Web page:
|Who is it?
|Film Director, Producer
|December 18, 1911
|Middletown, Connecticut, U.S., United States
|Jules Dassin age
|109 YEARS OLD
|March 31, 2008(2008-03-31) (aged 96)\nAthens, Greece
|Béatrice Launer (1937–1962; divorced) Melina Mercouri (1966–1994; her death)
|Joseph Ira Dassin Richelle Dassin Julie Dassin (fr)
Jules Dassin, a well-known film director and producer in the United States, is anticipated to have a net worth of $18 million in 2024. Throughout his career, he has made significant contributions to the world of cinema, creating a name for himself with his creative vision and storytelling abilities. Dassin has directed and produced several acclaimed films, leaving a lasting impact on the industry. His impressive net worth is a testament to his successful career and the recognition he has garnered over the years.
For his 1955 film Rififi, Dassin earned the Best Director award at the Cannes Film Festival. His 1960 film Never on Sunday earned the music Academy Award (Manos Hadjidakis,(Greek: Τα παιδιά του Πειραιά), Ta Paidia tou Peiraia), and the Cannes Film Festival best actress award (Melina Mercouri). In 1982, he was a member of the jury at the 34th Berlin International Film Festival.
Dassin was born in Middletown, Connecticut, one of eight children of Berthe Vogel and Samuel Dassin, a barber. His family was of Ukrainian-Jewish and Polish-Jewish extraction. Dassin grew up in Harlem and went to Morris High School in the Bronx. He joined the Communist Party USA in the 1930s and left it after the Molotov–Ribbentrop Pact in 1939. He started as a Yiddish actor with the ARTEF (Yiddish Proletarian Theater) company in New York. He collaborated on a film with Jack Skurnick that was incomplete because of Skurnick's early death.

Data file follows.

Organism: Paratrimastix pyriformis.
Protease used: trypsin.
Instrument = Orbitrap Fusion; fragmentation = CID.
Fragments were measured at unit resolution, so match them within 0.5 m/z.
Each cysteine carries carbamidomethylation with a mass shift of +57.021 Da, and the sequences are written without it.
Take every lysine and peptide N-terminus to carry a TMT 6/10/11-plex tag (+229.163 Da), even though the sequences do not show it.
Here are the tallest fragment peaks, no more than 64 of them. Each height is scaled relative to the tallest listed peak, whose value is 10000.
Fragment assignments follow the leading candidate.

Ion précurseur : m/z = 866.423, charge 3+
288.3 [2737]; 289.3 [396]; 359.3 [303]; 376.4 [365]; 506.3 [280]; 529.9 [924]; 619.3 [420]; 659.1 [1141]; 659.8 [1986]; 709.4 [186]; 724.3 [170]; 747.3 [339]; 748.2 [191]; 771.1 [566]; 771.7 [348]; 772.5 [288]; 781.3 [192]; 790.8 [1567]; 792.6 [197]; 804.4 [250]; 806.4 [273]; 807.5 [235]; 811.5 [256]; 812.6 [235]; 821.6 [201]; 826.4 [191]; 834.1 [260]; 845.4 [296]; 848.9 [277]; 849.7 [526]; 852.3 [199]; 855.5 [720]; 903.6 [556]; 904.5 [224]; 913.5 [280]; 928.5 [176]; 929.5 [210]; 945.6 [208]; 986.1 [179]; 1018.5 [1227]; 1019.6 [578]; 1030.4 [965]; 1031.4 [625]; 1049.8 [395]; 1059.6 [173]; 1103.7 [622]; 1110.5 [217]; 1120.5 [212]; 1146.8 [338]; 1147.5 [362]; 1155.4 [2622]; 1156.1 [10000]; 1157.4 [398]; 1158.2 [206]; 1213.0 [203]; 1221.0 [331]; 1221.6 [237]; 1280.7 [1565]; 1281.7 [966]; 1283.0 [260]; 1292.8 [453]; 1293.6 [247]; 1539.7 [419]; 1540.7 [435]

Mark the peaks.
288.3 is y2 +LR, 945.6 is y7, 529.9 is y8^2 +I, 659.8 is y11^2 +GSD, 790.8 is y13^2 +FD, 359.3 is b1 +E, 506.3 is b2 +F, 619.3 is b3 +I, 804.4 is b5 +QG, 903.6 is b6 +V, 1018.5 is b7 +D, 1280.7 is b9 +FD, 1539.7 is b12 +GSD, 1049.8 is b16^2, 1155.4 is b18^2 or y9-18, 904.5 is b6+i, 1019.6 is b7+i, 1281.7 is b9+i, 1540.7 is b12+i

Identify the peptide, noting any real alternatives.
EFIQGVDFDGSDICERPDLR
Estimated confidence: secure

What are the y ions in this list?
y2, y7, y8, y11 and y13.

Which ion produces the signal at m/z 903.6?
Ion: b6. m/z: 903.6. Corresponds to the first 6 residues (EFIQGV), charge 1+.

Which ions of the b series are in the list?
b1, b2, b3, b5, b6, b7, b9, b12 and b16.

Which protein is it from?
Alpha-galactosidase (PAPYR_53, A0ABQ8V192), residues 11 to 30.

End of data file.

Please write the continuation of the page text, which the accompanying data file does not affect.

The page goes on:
Dassin quickly became better known for his noir films Brute Force (1947), The Naked City (1948), and Thieves' Highway (1949), which helped him to become "one of the leading American filmmakers of the postwar era."
Dassin said Darryl F. Zanuck in 1948 called him into his office to inform him he would be blacklisted, but he still had enough time to make a movie for Fox. Dassin was blacklisted in Hollywood during the production of Night and the City (1950). He was not allowed on the studio property to edit or oversee the musical score for the film. He also had trouble finding work abroad, as U.S. distribution companies blacklisted the U.S. distribution of any European film associated with artists blacklisted in Hollywood. In 1952, after Dassin had been out of work for two years, Actress Bette Davis hired him to direct her in the Broadway revue Two's Company. The show closed early, however, and Dassin left for Europe. Dassin did not work as a film Director again until Rififi in 1954 (a French production). Most of Dassin's films in the decades following the blacklist are European productions. His prolific later career in Europe and the affiliation with Greece through his second wife, combined with a Common pronunciation of his surname as "Da-SAN" in Europe, as opposed to "DASS-in" in the United States leads to a Common misconception that he was a European Director.
For his 1955 film Rififi, Dassin earned the Best Director award at the Cannes Film Festival. His 1960 film Never on Sunday earned the music Academy Award (Manos Hadjidakis,(Greek: Τα παιδιά του Πειραιά), Ta Paidia tou Peiraia), and the Cannes Film Festival best Actress award (Melina Mercouri). In 1982, he was a member of the jury at the 34th Berlin International Film Festival.